Technically, summer doesn't start until June 21. But for most people it officially began on Memorial Day weekend, and this past weekend sure felt like summer is here.
One of my favorite activities is outdoor grilling - year-round, but especially in the summer. For the convenience of it I use propane, and it's nice to have a giant tank that Dixie LP Gas sends a truck to my house to refill so I don't have to lug those little tanks around.
But the story I saw the other day made me even happier to have a big tank - and made me angry on behalf of people with the little tanks who've been getting ripped off.
The culprit is those tank exchanges. They're everywhere, mostly from Blue Rhino or Amerigas. They're exceptionally convenient; just drive, up, drop off an empty tank, pay about $25 and pick up a new, full tank.
Well, not so fast.
It seems those tanks aren't quite full. A story the other day revealed that last year, when the price of propane went up, Blue Rhino and Amerigas cut back the amount of gas they put in those little tanks - to just 15 pounds in the 20-pound tank. (Keep in mind: They'd previously put only 17.5 pounds in the tanks anyway - for "safety reasons.")
Cutting back on the amount of gas in the tank allowed them to avoid raising prices. That's understandable; we've all grown accustomed to cereal boxes shrinking while the price stays the same.
But in this case, when the price of propane dropped, the companies didn't increase the amount of gas in the tanks - and didn't lower the price, either.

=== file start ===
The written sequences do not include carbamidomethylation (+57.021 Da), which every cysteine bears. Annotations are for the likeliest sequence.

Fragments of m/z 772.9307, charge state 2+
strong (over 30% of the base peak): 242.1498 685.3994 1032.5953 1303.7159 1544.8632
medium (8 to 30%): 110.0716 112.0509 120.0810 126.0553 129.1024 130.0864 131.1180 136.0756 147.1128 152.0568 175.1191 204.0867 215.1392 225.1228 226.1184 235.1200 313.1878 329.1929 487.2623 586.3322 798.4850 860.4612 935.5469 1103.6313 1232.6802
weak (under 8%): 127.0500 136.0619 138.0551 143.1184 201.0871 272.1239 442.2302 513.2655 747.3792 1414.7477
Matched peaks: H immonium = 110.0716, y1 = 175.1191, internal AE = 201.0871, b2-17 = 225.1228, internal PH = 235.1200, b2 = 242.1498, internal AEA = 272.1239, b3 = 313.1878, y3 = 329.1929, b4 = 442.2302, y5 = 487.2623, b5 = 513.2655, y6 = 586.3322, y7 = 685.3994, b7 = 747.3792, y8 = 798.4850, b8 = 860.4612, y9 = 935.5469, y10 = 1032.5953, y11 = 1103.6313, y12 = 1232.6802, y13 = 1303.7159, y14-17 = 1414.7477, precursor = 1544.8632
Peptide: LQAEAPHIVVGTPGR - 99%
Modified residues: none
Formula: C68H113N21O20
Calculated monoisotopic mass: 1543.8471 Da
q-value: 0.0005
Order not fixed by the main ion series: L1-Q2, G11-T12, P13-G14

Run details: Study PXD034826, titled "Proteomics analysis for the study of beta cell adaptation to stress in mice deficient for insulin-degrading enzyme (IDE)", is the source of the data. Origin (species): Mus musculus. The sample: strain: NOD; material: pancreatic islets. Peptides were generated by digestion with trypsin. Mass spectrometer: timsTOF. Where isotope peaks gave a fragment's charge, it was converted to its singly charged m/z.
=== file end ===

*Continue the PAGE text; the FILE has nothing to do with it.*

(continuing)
If you're using a tank-swap, you're paying a lot extra just for convenience. Dixie LP Gas - on Washington Road in Martinez - wisely took notice. Their sign out front says "Refill here - why pay more for less with swap out."
They'll fill your tank and charge you for exactly as much propane as you get - and even with more gas, it's typically a lot less expensive than a swap.
And no, they didn't pay me to say any of this - but I'll gladly pay them to refill my tank rather than swap it at a convenience store and get robbed.
Our community has been robbed in recent days by several deaths.
First, on May 8, was Michael Jeffers of Martinez, husband of occasional News-Times columnist Mindy Jeffers and an all-around good man.
Then, on May 23, the Appling community lost L.B. Anderson, father of state Rep. Lee Anderson.
Like his politician son, Mr. Anderson was a Columbia County farmer, having retired from operating a dairy. He passed away at age 88.
Two days later, John P. Reichel of Martinez died at age 90. A retired U.S. Army master sergeant and World War II veteran, Reichel's name perhaps was known best outside his family for his strong, conservative, patriotic letters to the editor of The Chronicle.
Then, last week, Bobby Shore passed away. That one hit close to home for me.
Shore, a mere 61, was the husband of Marianne "Honey" Shore. He was an emergency room nurse and formerly a paramedic; Honey also is an emergency room nurse, and serves as the public information officer for Martinez-Columbia Fire Rescue.
Many years ago, I took over Honey's job as Car 4 with WBBQ Mobile News, and from there came to know Honey and know of Bobby. Like her, he always worked in a job caring for others in some of their times of greatest need, and he will be sorely missed.
Bobby died from pulmonary fibrosis, Honey tells me - the same disease that took the life of Charlie Norwood. She says they'd planned to retire together in six months - and urges everyone to enjoy their time together, now, rather than putting off all their plans until some future day.
I'm sure all these families would appreciate our prayers.
Barry L. Paschal is publisher of The Columbia County News-Times. E-mail comments to firstname.lastname@example.org.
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